As Paper Lace discovered, 'there was no going against the power of the Beeb'
IT was one of those cruel tricks of fate.
Paper Lace, Nottingham's most successful pop group, were planning a recording comeback ... until Saddam Hussein scuppered their dreams.
Back in the early 1970s Paper Lace had registered a worldwide smash with Billy Don't Be A Hero, a song about a young American Civil War soldier.
It launched the group's relatively brief but mega-successful career which saw them sell 17 million records worldwide and hit number one in both the UK and US.
Take advantage of this offer to improve the look and security of your home
Our doors come in a great range of colours, and all come with a POLICE approved 10 point locking system
*terms and conditions apply
Must be bought from and fitted by Vision Home Improvements
Contact: 0800 781 2015
Valid until: Saturday, June 08 2013
Then, in a tangle of disputes and legal argument, the group broke up. But, in 1990, three original members — Philip Wright, Mick Vaughan and Chris Morris — were given the financial backing to re-record Billy with an up-to-date sound.
All they had to do was find a label willing to put the song out.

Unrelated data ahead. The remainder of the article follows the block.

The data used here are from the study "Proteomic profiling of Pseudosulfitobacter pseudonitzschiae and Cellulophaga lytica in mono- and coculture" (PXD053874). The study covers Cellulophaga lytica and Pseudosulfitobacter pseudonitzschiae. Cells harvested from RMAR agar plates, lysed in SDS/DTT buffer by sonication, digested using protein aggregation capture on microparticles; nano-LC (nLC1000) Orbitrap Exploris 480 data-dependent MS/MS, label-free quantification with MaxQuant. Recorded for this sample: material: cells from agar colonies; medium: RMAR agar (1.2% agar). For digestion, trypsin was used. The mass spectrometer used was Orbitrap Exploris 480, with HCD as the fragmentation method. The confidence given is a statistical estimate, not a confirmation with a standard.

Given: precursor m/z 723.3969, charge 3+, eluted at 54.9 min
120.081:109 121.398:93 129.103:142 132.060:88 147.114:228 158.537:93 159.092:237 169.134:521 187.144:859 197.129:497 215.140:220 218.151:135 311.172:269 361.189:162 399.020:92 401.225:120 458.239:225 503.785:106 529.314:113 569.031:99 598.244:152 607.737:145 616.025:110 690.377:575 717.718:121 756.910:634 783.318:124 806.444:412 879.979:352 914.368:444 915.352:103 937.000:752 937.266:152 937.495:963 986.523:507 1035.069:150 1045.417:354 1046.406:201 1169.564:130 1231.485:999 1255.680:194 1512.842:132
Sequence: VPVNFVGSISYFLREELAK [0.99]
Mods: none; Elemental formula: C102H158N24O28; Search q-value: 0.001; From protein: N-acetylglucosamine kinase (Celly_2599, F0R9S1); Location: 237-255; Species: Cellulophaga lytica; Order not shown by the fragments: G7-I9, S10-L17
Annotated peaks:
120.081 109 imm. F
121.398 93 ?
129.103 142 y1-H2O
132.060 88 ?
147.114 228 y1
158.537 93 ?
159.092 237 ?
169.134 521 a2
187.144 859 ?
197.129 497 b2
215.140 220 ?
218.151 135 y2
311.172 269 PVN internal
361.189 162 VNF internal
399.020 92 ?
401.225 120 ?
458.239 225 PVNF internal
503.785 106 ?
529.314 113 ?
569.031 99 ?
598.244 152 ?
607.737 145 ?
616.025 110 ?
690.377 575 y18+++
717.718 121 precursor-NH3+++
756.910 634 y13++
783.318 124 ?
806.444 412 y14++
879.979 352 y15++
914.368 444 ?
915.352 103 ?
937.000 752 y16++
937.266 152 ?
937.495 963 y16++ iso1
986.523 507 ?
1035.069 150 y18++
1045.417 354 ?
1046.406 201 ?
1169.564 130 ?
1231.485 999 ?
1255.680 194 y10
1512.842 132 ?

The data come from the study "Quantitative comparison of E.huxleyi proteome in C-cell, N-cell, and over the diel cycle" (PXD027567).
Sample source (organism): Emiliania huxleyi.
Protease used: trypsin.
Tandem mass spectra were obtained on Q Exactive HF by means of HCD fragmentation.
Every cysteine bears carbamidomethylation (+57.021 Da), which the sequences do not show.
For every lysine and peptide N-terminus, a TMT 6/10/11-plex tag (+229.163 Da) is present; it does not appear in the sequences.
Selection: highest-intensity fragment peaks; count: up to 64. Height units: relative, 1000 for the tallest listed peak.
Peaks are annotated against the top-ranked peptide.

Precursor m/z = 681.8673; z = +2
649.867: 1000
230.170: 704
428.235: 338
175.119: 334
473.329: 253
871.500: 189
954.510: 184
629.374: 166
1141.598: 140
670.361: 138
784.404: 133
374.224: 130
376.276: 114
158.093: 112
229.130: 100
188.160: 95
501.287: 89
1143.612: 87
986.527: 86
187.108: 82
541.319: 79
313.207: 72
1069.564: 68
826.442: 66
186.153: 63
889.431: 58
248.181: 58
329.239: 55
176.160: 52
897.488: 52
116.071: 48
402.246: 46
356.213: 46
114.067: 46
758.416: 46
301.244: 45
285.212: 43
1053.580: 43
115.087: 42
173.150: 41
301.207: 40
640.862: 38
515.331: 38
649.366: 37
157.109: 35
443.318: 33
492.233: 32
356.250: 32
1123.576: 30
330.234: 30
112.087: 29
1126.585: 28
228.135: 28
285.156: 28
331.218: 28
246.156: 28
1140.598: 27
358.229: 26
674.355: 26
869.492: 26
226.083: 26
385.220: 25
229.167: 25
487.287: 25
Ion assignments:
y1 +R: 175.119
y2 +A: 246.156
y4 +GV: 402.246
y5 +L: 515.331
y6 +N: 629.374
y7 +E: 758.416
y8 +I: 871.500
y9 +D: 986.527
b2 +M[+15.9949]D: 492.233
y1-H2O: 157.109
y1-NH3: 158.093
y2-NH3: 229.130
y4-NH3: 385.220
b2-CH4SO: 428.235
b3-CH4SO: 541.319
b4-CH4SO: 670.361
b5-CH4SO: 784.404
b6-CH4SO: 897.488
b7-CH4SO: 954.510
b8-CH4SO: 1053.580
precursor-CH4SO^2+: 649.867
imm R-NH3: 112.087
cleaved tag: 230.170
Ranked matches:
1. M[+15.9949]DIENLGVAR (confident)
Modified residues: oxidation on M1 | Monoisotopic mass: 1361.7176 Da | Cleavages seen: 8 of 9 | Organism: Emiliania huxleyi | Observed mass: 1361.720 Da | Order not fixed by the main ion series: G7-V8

But then Saddam invaded Kuwait, the Gulf War began... and the BBC produced a whole list of songs it deemed inappropriate for the public airwaves... including Billy Don't Be A Hero.
Philip Wright, who was vocalist on the original 1970s hit, said: "Mick, Chris and myself re-recorded Billy in a 1990s fashion, with financial help from a property developer Mick had befriended, who had an interest in pop music.
"We completed the recording, made a video at the American Adventure Park using most of the staff, with a view to Mick getting a distribution deal.
"A lot of hard work, not to mention cash, went into the project, but it proved impossible to secure any deal with anyone." And the reason given by most of the prospective companies? A ban on radio because of the war.
"I still have a copy of the video and the recording, but there was no going against the power of the Beeb.
"I know that in the past bans have actually put records on the map and huge hits have resulted involving pretty crummy products, but when you are desperately looking for a deal involving a revamp of a past hit, the circumstances obviously have to be perfect."
But if the banning of Billy came as a surprise, the BBC's list of more than 60 songs it decided could cause offence in the wake of Saddam's invasion challenged credibility.
Waterloo by Abba was another on the blacklist, along with In The Air Tonight by Phil Collins and even Rick Nelson's Fools Rush In.
Similarly, following the 9/11 attacks against the World Trade Centre and the Pentagon, radio stations across America removed a wide selection of titles from their playlists.
Any reference to flying, heaven and even Tuesday was likely to get a song silenced. But it required some lateral thinking to find the downside of numbers like Travellin' Man, another recording by the late Rick Nelson.